Back in Genesis chapter 3, after Adam and Eve broke God’s command, the Bible says in verse eight, “God was walking in the garden.” Now there are tons of thoughts on if this walking was a “spiritual walk” or a “physical walk,” but wherever you want to land on that, there are instances in the Bible where God appears tangibly and in a seemingly human form (Genesis chapters 16 and 18). Fancy word of the day, when God does show up in a tangible human sense, it is called a “theophany.” So with all of that information, we know God has always enjoyed walking among His creation.

Now back to Luke chapter 24, why was Jesus walking with those men? Simple, God loves walking with His creation. Only now Jesus got to enjoy something that He has not been able to enjoy in quite some time. Jesus was able to walk with man, knowing that sin was finally defeated, and man had an ability to embrace the full relationship with God. It was what God had originally intended. One thing I have enjoyed over the last few months is going on walks with my oldest son. He does not like being in a stroller anymore; he likes walking or riding his scooter. It is a feeling I cannot describe. I cannot fathom how it made Jesus feel to be walking among people knowing they could finally walk toward eternity with Him.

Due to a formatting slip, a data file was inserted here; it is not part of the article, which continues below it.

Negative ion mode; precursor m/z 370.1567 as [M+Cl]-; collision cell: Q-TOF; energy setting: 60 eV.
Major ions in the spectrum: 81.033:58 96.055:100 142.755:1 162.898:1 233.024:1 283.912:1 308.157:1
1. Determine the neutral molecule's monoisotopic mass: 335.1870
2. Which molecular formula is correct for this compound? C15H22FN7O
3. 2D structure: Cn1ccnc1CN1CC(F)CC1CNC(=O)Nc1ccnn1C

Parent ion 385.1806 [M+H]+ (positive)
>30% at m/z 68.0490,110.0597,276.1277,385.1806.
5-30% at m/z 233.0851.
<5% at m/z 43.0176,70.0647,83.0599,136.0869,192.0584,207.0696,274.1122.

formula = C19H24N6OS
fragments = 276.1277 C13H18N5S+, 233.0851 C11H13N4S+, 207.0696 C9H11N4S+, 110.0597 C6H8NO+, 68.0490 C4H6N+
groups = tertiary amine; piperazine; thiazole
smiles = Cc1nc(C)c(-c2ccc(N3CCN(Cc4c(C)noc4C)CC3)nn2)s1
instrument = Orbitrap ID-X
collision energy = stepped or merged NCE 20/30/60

Recognize | When?

Recognize | Devotion #4: When?
Richie Henson | Production Director